This awesome spectacle of destruction and death was not part of God's "very good" creation. There was no death in the world until sin was in the world (Romans 5:12; I Corinthians 15:21; etc.). In fact, death itself is "the wages of sin" (Romans 6:23). Our future deliverance from sin and death has been purchased by the substitutionary death of Jesus Christ, who is "the propitiation for our sins and ... also for the sins of the whole world" (John 2:2).
But if "death reigned" not "from Adam to Moses," as the Bible says (Romans 5:14), but had already reigned for billions of years before Adam, then death is not the wages of sin but instead was part of God's creative purpose. How then could the death of Christ put away sin? The gap theory thus undermines the very gospel of our salvation, as well as the holy character of God.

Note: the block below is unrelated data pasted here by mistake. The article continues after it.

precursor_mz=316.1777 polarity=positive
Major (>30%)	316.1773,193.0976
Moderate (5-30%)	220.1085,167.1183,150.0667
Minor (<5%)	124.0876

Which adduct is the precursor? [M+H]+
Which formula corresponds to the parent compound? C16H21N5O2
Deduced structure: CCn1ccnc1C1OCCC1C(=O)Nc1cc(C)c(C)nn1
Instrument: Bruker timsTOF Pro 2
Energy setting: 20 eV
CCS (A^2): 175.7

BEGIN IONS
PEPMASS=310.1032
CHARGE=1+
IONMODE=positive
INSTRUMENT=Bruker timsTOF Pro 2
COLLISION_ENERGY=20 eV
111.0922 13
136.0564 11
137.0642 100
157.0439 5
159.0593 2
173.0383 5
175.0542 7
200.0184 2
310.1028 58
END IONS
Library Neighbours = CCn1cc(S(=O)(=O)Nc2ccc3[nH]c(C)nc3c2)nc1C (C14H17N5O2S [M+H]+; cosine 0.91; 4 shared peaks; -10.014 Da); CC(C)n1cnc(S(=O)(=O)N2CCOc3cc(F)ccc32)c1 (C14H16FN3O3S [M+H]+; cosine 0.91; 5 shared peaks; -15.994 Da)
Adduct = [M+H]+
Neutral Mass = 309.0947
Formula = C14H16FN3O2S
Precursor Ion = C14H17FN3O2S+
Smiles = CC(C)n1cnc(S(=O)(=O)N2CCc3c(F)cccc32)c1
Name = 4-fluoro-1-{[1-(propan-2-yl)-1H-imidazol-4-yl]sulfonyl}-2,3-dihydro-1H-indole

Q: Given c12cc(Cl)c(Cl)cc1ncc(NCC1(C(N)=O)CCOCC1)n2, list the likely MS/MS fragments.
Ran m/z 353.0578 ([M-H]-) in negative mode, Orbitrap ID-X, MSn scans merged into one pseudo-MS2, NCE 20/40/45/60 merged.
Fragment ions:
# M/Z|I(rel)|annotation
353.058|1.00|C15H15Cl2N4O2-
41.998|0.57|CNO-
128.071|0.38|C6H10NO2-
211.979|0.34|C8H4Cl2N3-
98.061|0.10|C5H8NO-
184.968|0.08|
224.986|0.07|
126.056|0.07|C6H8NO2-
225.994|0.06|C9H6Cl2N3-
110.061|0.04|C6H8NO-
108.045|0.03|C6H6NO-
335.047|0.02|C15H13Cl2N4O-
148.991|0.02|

The fact is that no such gap exists between the first two verses of Genesis at all. The second verse merely describes the initial aspect of the creation as "without form and void"—that is, with neither structure nor inhabitants. The rest of the chapter tells how God produced a marvelous structure for His created universe, with multitudes of plant and animal inhabitants for the earth, all to be under the dominion of its human inhabitants created in the image of God. It was only then that God pronounced the creation "finished" (Genesis 2:1).
It is time for those who believe the Bible and in the goodness and wisdom of God to abandon the gap theory once and for all (as well as the day-age theory, which is even worse) and simply believe what God has said. The gap theory has no scientific merit, requires a very forced Biblical exegesis, and leads to a God-dishonoring theology. It does not work, either Biblically or scientifically.
* Dr. Henry Morris is Founder and President Emeritus of ICR.